If you do not have an oven, after searing on both sides, put the heat to low, cover the pan and let finish cooking on its juices for 8-10 minutes, flipping once in between for even cooking.

Once the fish has cooked, squirt some fresh lime juice to taste.Serve with some steamed vegetables of steamed rice.

Brunch · Easy Recipes · Gluten Free · Indian Streetfood · Indo Chinese · Non vegetarian · Rice Dishes · Seafood · Stir-fry

Indo Chinese Salmon Bowl for One

Sinfully Spicy - Indo Chinese Salmon Bowl for OneI adore seafood, as you might already be noticing on the blog and on my Instagram feed. Quite a few seafood dishes popping every other day! I seem to have inherited this love from both my parents. Growing up, unlike may north indian homes, fish and prawns formed an integral part of our meals.Right from purchasing the freshest catch to patiently cooking the bought, mom and dad made sure that through growing years, our taste buds acquired an afffinty for food from the sea . Even though fresh water fish is still more popular with my family members and going by the rules, it is not food from the “sea” but you know what I mean.

Continuing my desire to develop new ways of consuming fish,I am always on a look out for ideas.Talking about ideas, I have been eating this quick salmon bowl for lunch quite a lot these days. It is quick, healthy and does not leave you with that “heavy” feeling kind of meal. I could go for a jog after this, no kidding!

I have talked about Indo chinese flavors at length in so many of my previous post. Here,here and here. These two strong asian cuisines marry again and again inside my wok, always leaving me amazed at the robust flavor of the resulting dishes. We simply adore the flavors in our home, though strict foodies(without being at fault) will dismiss it away categorizing it as unauthentic.

Sinfully Spicy - Indo Chinese Salmon Bowl for One

When you are a foodie, you draw inspiration from anywhere and everywhere. When I visited my local asian store a couple of weeks back, I was drawn towards the teriyaki salmon bowls on display at their asian section. Tad overpriced at first look but then I notched forward and spotted big chunks of orange salmon glazed in a beautiful dark amber colored sauce, spliced with chilies and colorful , glossy vegetables on the side.The meal was indeed mouth watering and made complete sense. Immediately, the idea of playing with indo chinese crossed my mind. Grabbing my grocery bags in both hands, I yearned to get into my kitchen and stir up something. Sinfully Spicy - Indo Chinese Salmon Bowl for One This recipe came up on a whim.I did not even intend to post it but the colors looked so gorgeous once I plated that I took out the camera. It could be a great dinner option too. Just double the recipe for two people and if you have the time and inclination, stir up some vegetable fried rice. The aromatic indian spices, dashes of salty soy sauce & vinegar complement the rich fatty salmon in an excellent way along with the quick sweet tangy pickled vegetables which add that much-needed freshness in contrast to strong savory seasonings.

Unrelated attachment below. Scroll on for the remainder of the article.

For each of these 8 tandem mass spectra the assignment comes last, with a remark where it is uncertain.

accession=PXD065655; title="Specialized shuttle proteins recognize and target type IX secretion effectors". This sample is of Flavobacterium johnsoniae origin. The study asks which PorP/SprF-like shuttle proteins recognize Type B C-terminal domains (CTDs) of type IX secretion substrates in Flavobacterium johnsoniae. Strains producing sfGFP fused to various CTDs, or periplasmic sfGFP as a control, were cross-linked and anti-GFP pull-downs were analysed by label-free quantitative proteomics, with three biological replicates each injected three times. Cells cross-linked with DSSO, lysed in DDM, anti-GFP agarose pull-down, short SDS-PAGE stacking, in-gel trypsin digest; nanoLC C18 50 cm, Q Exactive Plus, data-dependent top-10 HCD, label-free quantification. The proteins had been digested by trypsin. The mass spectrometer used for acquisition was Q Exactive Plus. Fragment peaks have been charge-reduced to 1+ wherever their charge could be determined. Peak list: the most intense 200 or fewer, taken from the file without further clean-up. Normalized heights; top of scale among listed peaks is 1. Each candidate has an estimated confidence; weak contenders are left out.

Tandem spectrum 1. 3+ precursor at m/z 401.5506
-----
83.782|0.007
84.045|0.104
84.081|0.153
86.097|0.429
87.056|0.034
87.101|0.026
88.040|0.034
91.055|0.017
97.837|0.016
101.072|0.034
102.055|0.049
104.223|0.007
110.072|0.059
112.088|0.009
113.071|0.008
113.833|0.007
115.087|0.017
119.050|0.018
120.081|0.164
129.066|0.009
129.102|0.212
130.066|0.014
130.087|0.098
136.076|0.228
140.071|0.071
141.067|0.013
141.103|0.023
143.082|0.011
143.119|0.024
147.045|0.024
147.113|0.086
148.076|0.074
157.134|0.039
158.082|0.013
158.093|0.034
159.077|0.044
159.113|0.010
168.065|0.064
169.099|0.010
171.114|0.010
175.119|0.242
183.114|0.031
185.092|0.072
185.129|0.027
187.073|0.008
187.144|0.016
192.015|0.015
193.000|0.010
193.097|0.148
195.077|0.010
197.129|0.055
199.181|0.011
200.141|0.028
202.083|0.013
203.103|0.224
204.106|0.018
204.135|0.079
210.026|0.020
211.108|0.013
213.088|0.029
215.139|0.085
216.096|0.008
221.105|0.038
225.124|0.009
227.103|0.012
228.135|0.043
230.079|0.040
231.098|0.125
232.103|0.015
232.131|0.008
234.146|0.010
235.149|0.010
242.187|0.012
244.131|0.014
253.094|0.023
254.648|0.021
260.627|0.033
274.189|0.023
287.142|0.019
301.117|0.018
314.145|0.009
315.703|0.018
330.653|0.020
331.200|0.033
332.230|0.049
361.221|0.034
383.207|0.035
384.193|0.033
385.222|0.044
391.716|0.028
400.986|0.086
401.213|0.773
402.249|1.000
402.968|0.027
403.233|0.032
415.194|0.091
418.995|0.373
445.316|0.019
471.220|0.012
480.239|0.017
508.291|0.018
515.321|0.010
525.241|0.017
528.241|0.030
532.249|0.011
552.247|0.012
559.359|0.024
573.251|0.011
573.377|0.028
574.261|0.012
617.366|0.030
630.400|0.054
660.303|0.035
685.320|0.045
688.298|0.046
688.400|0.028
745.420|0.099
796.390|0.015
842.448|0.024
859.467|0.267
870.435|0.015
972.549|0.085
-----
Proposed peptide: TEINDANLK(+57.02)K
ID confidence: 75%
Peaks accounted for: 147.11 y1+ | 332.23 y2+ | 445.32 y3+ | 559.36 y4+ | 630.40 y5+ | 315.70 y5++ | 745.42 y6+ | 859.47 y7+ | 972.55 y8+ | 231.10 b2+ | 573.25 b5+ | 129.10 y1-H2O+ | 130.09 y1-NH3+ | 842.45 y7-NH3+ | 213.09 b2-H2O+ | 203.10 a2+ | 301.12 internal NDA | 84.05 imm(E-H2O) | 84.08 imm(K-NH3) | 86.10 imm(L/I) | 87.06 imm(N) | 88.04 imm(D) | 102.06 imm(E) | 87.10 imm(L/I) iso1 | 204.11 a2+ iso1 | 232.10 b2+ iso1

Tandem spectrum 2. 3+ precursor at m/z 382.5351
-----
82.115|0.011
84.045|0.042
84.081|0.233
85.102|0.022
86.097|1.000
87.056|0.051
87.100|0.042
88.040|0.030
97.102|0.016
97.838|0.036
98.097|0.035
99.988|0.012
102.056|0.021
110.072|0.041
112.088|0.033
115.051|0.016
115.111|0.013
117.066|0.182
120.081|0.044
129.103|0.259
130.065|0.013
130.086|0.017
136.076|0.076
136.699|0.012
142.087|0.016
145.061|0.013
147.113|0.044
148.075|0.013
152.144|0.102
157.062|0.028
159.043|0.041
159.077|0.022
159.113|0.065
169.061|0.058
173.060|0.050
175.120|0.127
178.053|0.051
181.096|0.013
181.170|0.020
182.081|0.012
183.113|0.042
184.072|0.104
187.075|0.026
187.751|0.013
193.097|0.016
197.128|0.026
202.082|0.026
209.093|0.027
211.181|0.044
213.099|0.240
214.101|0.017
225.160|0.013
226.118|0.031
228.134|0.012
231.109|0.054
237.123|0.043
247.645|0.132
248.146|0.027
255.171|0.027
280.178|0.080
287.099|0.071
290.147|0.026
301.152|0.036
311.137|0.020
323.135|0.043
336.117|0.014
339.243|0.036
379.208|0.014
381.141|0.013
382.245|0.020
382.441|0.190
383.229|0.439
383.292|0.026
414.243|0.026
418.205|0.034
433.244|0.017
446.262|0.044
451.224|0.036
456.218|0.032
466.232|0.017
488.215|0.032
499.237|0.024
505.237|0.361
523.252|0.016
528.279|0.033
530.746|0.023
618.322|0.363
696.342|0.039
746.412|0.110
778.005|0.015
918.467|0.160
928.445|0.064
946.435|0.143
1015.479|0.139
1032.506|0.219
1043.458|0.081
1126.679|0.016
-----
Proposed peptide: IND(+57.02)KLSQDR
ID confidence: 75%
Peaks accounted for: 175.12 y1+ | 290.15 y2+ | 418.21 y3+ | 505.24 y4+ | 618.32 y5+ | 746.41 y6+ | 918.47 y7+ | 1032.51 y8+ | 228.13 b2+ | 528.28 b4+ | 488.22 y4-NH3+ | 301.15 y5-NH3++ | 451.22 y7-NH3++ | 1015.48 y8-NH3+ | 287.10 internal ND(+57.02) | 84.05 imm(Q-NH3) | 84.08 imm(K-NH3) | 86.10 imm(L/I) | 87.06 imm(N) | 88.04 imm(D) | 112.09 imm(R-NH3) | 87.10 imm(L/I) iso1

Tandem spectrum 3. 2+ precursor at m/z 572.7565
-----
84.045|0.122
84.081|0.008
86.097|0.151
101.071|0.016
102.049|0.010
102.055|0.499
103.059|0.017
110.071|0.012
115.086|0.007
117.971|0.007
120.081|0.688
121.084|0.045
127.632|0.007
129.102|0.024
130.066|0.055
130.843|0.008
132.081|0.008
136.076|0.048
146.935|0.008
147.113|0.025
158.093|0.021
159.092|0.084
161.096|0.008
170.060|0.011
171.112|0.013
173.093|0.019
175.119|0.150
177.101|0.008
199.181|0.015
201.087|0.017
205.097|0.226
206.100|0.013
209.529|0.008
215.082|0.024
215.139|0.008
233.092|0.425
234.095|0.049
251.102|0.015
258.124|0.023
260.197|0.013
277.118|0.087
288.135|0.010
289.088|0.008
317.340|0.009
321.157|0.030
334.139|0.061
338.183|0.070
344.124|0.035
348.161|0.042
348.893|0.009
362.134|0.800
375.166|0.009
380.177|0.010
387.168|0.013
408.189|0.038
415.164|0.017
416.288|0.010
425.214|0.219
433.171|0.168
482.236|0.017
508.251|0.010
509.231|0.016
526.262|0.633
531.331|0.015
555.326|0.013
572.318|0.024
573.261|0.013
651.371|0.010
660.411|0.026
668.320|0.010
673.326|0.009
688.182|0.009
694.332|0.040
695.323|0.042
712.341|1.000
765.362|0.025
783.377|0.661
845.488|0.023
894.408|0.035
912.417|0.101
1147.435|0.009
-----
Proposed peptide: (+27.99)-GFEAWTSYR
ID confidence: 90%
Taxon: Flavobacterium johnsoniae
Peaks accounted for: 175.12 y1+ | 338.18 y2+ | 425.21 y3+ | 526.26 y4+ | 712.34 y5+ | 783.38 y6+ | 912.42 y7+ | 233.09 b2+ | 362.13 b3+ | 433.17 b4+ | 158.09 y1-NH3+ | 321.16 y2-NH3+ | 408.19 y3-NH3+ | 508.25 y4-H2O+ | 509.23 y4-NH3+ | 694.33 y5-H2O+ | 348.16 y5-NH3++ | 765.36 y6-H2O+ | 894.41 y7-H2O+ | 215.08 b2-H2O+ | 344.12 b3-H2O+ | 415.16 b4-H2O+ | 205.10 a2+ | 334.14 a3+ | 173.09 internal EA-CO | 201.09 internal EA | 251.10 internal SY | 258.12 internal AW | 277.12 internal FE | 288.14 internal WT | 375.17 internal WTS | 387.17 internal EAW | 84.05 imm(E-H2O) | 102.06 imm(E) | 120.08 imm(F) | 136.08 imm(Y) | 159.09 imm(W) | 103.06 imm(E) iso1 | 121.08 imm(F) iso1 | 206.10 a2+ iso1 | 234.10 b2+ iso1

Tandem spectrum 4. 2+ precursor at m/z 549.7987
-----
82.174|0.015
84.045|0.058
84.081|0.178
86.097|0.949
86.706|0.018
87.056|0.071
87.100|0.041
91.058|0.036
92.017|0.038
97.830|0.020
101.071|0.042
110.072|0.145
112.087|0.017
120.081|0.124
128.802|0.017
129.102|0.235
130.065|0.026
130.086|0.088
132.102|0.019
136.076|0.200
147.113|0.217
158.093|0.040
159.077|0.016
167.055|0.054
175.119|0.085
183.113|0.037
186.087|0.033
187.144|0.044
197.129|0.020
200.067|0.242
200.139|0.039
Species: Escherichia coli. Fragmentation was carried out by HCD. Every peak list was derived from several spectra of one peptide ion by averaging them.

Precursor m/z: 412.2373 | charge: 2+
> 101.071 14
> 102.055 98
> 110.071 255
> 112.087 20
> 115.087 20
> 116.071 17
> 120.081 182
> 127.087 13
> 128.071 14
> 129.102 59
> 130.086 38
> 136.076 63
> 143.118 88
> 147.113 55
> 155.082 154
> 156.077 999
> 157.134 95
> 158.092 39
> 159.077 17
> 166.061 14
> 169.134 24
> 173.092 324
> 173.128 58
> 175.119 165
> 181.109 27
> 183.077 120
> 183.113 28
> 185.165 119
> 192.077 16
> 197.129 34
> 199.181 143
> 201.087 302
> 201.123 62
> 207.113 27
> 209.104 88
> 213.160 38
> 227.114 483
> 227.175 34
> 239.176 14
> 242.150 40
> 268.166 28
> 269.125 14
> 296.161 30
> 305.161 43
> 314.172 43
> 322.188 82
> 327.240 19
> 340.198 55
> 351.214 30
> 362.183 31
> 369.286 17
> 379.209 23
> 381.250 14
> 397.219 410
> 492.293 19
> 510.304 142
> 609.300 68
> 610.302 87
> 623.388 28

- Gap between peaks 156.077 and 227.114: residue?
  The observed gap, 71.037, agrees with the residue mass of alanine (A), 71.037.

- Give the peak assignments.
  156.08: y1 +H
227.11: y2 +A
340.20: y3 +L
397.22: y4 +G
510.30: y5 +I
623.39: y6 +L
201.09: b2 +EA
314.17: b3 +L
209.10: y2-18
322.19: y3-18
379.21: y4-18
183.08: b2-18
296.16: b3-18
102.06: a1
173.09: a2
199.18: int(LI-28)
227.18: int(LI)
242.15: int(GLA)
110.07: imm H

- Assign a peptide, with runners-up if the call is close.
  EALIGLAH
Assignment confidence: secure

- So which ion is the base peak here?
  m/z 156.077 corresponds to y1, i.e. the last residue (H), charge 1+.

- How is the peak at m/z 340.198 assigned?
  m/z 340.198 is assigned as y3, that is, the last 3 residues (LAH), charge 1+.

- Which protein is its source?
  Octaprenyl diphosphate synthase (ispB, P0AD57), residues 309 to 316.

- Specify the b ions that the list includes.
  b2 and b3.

Sinfully Spicy - Indo Chinese Salmon Bowl for One

Printable Recipe

An easy recipe of salmon chunks stir fried with asian flavors. Use it as an outline and play around with the sauces/condiments used to suit your taste.

Ingredients

For the Salmon

  • 1 no 6oz to 8 oz salmon fillet
  • 1.5 teaspoon dark soy
  • 1 fat garlic, minced
  • 1-2 teaspoon white vinegar (adjust to taste)
  • 1 tsp toasted sesame oil (this is a strong-tasting oil, substitute with untoasted sesame oil or any neutral oil)
  • 2 tablespoons canola oil
  • 1 shallot, finely chopped
  • 1 fat garlic, finely chopped
  • 1 small Thai green chili, minced (adjust to taste)
  • 1 tablespoon finely chopped fresh ginger
  • 1/4 teaspoon coriander powder
  • Red chilli flakes to taste
  • 1.5 tablespoon Maggi chilli tomato sauce (or use 1 tablespoon tomato ketchup mixed with cayenne)
  • 1/4 teaspoon garam masala
  • 1/4 teaspoon honey (or to taste)
  • salt to taste
  • fresh cilantro

Notes

  1. Add any kind of vegetables, scallions, bok choy etc to this recipe while cooking.
  2. You could add dashes of Sriracha or hot sauce for additional heat.

For the Pickled Vegetables

  • 3 tablespoon white vinegar
  • 1 teaspoon sugar
  • 1 Thai green chilli, minced
  • salt to taste
  • 2-3 radish, julienned
  • 1 small persian cucumber, julienned

For Serving

1/3 cup leftover steamed jasmine or plain rice (optional)

Method

Using a sharp knife, cut the salmon fillet in small cubes. In a bowl, transfer the cubes and mix the soy, minced garlic, vinegar and sesame oil with it. Let sit for 10 minutes.

While the salmon is marinating, proceed to make the pickled vegetables. In another bowl, mix up the vinegar, sugar, salt and minced green chili. Mix. Add the julienned vegetables and refrigerate.

In a pan or wok, heat up the canola oil to smoky. Immediately add the chopped shallot, garlic and ginger. Saute for 1-2 minutes till you smell a nice aroma. Add the coriander powder. Saute for 1 minutes. Then add the marinated salmon text along with . Stir fry the salmon on high for 3-4 minutes. They cook up fast so keep a close eye. Towards the last minute of cooking add the chill-tomato sauce,red chill flakes,garam masala, honey and adjust the salt. Also, check the tang from vinegar at the end of cooking. You can some more if you like. Sprinkle fresh cilantro.

Serve immediately alongside some leftover rice and pickled vegetables from the refrigerator.

Thanks for stopping by.

Stay Spicy!

 

Brunch · Easy Recipes · Festival Recipes · Gluten Free · Indian Curry · Mains · Non vegetarian

Coconut Milk Chicken Curry